How the cybersecurity industry has changed with 20 years of Cybersecurity Awareness Month

This year’s Cybersecurity Awareness Month marks the twentieth anniversary of the event. Every year for the past twenty, October has reminded us about the importance of digital security and empowered everyone to protect their data from digital forms of crime. Towards the end of Cybersecurity Awareness Month we’ll take a look back – and ahead.

But over the past two decades, a lot has changed in the world of cybersecurity – new technologies have transformed the industry, the threat landscape has increased, and cybercriminals have grown in sophistication, forcing organisations to step up too. As Hugh Scantlebury, CEO and Founder of Aqilla, reflects, “cybersecurity and technology has changed so much over the past twenty years. The introduction of cloud computing and its huge growth over the past decade has changed how many organisations operate, store their data and, therefore, their cybersecurity needs. On-premises security was no longer enough – as data moved to the cloud, security measures had to follow. Simultaneously, the threat landscape grew as the collaborative capabilities of cloud enabled more data to be generated and shared than ever before. 

“And the industry is still changing rapidly twenty years later,” he continues. “The boom of AI, specifically generative AI, over the past few months has added a whole new level of complexity to cybersecurity by giving cybercriminals a new tool to execute attacks. AI provides the potential for bad actors to launch sophisticated attacks at previously unprecedented speed and volumes – those that once would have required hundreds of people to launch can be done by one man.”

With this growth of data generation, and the ability of AI to produce it at unprecedented speeds, “today’s organisations are working with more data than ever before,” notes Tim Sherbak, Enterprise Products and Solutions Marketing at Quantum.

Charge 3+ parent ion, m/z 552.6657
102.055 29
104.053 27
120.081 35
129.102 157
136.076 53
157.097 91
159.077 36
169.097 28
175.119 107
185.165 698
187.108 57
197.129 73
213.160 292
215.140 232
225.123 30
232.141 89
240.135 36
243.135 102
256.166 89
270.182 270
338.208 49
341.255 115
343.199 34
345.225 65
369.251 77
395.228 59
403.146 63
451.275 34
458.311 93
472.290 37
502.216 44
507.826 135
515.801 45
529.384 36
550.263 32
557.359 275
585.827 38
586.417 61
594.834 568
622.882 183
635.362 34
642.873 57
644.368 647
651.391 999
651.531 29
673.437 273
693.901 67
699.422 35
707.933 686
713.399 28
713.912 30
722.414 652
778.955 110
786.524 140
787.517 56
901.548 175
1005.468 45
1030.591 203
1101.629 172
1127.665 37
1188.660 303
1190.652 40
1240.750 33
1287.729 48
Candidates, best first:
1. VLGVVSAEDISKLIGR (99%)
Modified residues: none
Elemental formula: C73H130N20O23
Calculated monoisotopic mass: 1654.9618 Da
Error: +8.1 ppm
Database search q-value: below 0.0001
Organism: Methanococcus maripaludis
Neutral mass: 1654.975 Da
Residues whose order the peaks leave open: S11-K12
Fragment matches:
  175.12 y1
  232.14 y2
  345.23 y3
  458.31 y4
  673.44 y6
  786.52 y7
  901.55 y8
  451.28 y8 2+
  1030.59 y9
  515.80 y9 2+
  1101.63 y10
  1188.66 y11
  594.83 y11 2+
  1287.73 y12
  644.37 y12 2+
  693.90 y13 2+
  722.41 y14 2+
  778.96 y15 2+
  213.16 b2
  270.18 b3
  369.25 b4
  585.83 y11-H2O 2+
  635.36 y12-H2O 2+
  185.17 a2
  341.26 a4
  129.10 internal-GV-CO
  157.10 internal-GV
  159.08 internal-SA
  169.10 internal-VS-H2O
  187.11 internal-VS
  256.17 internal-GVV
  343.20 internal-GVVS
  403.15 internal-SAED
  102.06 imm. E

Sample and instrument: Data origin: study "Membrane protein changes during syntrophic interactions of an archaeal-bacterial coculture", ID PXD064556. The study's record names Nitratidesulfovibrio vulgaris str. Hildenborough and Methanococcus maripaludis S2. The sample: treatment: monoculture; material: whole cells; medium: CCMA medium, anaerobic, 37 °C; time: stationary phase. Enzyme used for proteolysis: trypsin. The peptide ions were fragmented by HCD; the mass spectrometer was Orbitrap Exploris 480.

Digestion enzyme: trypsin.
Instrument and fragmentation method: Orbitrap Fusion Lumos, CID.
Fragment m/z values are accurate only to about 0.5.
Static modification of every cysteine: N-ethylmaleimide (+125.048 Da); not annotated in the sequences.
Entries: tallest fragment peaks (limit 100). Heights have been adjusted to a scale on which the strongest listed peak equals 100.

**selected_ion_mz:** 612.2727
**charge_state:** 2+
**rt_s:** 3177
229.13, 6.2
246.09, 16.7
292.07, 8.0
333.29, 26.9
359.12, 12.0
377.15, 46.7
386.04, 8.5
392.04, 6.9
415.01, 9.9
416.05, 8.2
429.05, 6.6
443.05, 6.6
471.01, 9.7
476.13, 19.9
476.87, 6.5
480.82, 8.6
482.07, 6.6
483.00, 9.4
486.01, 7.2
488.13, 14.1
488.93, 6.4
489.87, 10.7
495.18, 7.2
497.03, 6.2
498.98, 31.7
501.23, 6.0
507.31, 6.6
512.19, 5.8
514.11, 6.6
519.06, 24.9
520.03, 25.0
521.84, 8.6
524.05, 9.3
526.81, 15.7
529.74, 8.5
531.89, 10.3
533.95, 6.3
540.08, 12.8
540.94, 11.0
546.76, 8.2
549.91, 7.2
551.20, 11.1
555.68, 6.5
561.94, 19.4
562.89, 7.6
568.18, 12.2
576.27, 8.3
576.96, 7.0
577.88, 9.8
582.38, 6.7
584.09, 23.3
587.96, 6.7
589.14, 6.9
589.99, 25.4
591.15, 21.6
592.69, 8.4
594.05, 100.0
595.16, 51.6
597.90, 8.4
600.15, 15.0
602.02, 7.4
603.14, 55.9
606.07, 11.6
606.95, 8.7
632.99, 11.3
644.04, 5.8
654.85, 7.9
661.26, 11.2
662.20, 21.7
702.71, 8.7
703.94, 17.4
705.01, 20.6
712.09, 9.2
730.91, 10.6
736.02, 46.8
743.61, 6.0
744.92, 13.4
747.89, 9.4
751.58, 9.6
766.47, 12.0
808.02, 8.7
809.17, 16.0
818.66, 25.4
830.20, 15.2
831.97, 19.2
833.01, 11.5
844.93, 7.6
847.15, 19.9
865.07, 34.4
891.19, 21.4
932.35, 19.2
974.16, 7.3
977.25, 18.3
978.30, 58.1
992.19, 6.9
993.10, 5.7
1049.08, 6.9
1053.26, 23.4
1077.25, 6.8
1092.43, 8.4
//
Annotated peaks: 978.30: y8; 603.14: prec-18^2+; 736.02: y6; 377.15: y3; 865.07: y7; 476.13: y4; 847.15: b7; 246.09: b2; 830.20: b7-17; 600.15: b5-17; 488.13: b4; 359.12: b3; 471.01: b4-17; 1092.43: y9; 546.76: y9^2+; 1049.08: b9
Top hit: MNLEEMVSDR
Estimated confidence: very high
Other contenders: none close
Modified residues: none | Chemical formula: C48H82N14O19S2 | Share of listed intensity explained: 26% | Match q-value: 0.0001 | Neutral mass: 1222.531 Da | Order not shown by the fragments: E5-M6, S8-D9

“Data is swiftly growing in volume, value, and the potential for future enrichment, presenting a variety of challenges for businesses looking to optimise their data storage architectures to keep up with growing data demands. One of the top challenges—if not the top challenge—is ensuring data protection throughout the entire lifecycle of data, as cyber-attackers are increasingly targeting organisations that possess extensive amounts of sensitive information.”

In order to combat these challenges and protect all data from potential threats, the cybersecurity and data protection industry have begun to merge. Once separate entities – cybersecurity dealing with the protection against threats, such as anti-virus and firewalls, and data protection handling the management, access and recovery of data – the lines between them are now blurred. As Ian Wood, Senior Director – Sales Engineering UK&I at Commvault, explains: “Companies need to have a more united and in-depth strategy by creating a bridge between data protection and security practices, especially now that cybercriminals are benefiting from segregated processes with different management interfaces and codebases.” 

He continues: “Having a more holistic and proactive approach to cybersecurity is the only way to ensure safety online. It is time to take the blinkers off and see more than just the reactive measures – we need to start thinking in a preventative way. Why take an aspirin for a painful headache when hydration and a good night’s sleep could have saved you the pain in the first place? Why plague yourself with the coming winter flu when you can start taking vitamin C tablets right now? Treat your systems like a temple and don’t let the negative in. The best way to do this is to modernise your data protection solutions for a more cohesive approach, that combines data protection and security into one entity.” 

An ever-evolving industry

As we’ve established, the industry has changed a lot over the past two decades, and it certainly isn’t showing signs of slowing down anytime soon – with new innovative security measures continuing to emerge. Robert Sugrue, Cyber Security Product Director at Six Degrees, shares his insights into managed extended detection and response (MXDR) which “is seen by many to be the next evolution of cyber defence.”